The annual Lunar New Year event does little to change its formula in the seventh installment of this popular series, which is just fine for this very silly and charming romantic slapstick romp.
The Lunar New Year not only marks the most important and longest festival of the Chinese calendar, but a time when huge numbers of people are available to fill cinema seats. Every year, Chinese distributors have programmed the seasons with films designed to appeal to this broad group who suddenly have a whole lot of time and money to spend on flickering images in the dark. A staple of the season has been the All’s Well That Ends Well series, Clifton Ko’s 1992 Hong Kong comedy that combined the stories of three hapless brothers looking for love. With a few sequels in the years that followed, the series has become an annual tradition since 2009 – and it doesn’t look it is going anywhere soon.
Under the loose premise of a dating website that connects women who “need help” with men who are able to provide it, All’s Well That Ends Well 2012 follows four women who have each reached a crisis point in their lives and need a man to help them out in some way. There’s the aging former pop-idol who is trying to get her career back on track Chelsea Sing (Sandra Ng), and allays herself with wannabe rock-star Carl Tan (Donnie Yen) in an attempt to win a contest.
Then there’s the country’s most successful author of popular fiction, Pat Patterson (Chapman To) who is hidden away by his publisher because his look is not the attractive one the audience craves. When he begins to develop a relationship with an attractive blind woman (Lynn Xiong), he too finds himself hiding from her. The budding romance between a building labourer Kin (Louis Koo) and photographer (Kelly Chen) is more of a straightforward class struggle. Finally, there’s the loathsome attorney (Raymond Wong), who has estranged his own daughter, until he finds himself acting as “fake daddy” for heiress who is trying to pick a suitable future husband.
When compared with the cynical US equivalent, such as the thematically similar New Year’s Eve, the stars here might be used to put bums on seats, but they don’t simply turn up to take the cheques. The material is (intentionally) thin, in much the same way that a musical has to be light on plotting: if you go too deep the songs start to seem ridiculous. Such is the case with a broad comedy series like All’s Well That Ends Well, which requires a complete suspension of disbelief upon impact. While the central premise of All’s Well That Ends Well 2012 has a disturbing undercurrent of sexism, and by undercurrent we mean overtly over the top, this is undoubtedly not just tongue in cheek but a wild parody as well.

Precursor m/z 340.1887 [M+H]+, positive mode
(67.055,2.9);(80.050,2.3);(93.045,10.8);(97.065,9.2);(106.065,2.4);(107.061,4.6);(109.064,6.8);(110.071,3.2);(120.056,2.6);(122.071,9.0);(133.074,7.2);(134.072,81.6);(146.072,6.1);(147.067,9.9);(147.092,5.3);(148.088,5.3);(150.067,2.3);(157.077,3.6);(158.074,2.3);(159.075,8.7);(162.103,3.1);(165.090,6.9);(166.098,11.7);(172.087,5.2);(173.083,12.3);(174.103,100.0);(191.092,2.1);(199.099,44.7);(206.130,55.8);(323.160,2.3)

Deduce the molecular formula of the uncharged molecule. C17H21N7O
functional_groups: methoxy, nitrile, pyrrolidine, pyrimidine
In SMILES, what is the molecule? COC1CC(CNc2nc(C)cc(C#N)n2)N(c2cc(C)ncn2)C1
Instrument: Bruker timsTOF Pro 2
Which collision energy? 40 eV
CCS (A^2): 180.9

Case in point is Donnie Yen, playing against his action-man role as a broken rock-star, perpetually stuck in the 1980s. At least one of the photography sessions with Louis Koo and Kelly Chen seems to be a spot-on role-reversal spoof of a similar scene in Wayne’s World. Chapman To and Lynn Xiong’s section, although grounded in fairly familiar territory, is one of the strongest and the sweetest, although To’s performance is grounded in this spirit of parody. Modelling the look and mannerisms of the character on Hong Kong director Peter Chan (Wu Xia), the resemblance is actually kind of spooky, bu actually gives the actor a neat gimmick to work his otherwise straightforward romance around. Xiong (aka Lynn Hung) played a shrewish woman of wealth in last year’s installment, and here her role is a more pitiable one, gently breezing her way into the hearts and minds of the audience. Popular mainland actress Yang Mi impressively holds her own against veteran Raymond Wong, not only appearing in her first Hong Kong-style comedy, but reportedly memorising all of the Cantonese dialogue for the film as well.
As the title would imply, All’s Well That Ends Well 2012 is a film where the audience can relax, safe in the knowledge that nothing tragic will happen by the end of the film and all parties will be safely coupled-up. As brightly coloured as it is happy, the film is technically well-shot and shows a confidence in the format that only comes with seven chapters. As the film reaches its inevitable conclusion, complete with a Happy New Year message from the assembled cast, smiles will be bountiful. Think: it’s only twelve months until All’s Well That Ends Well 2013!
All’s Well That Ends Well 2012 is released in Australia on 26 January 2012 from China Lion. A complete list of cinemas screening the film can be found on their website.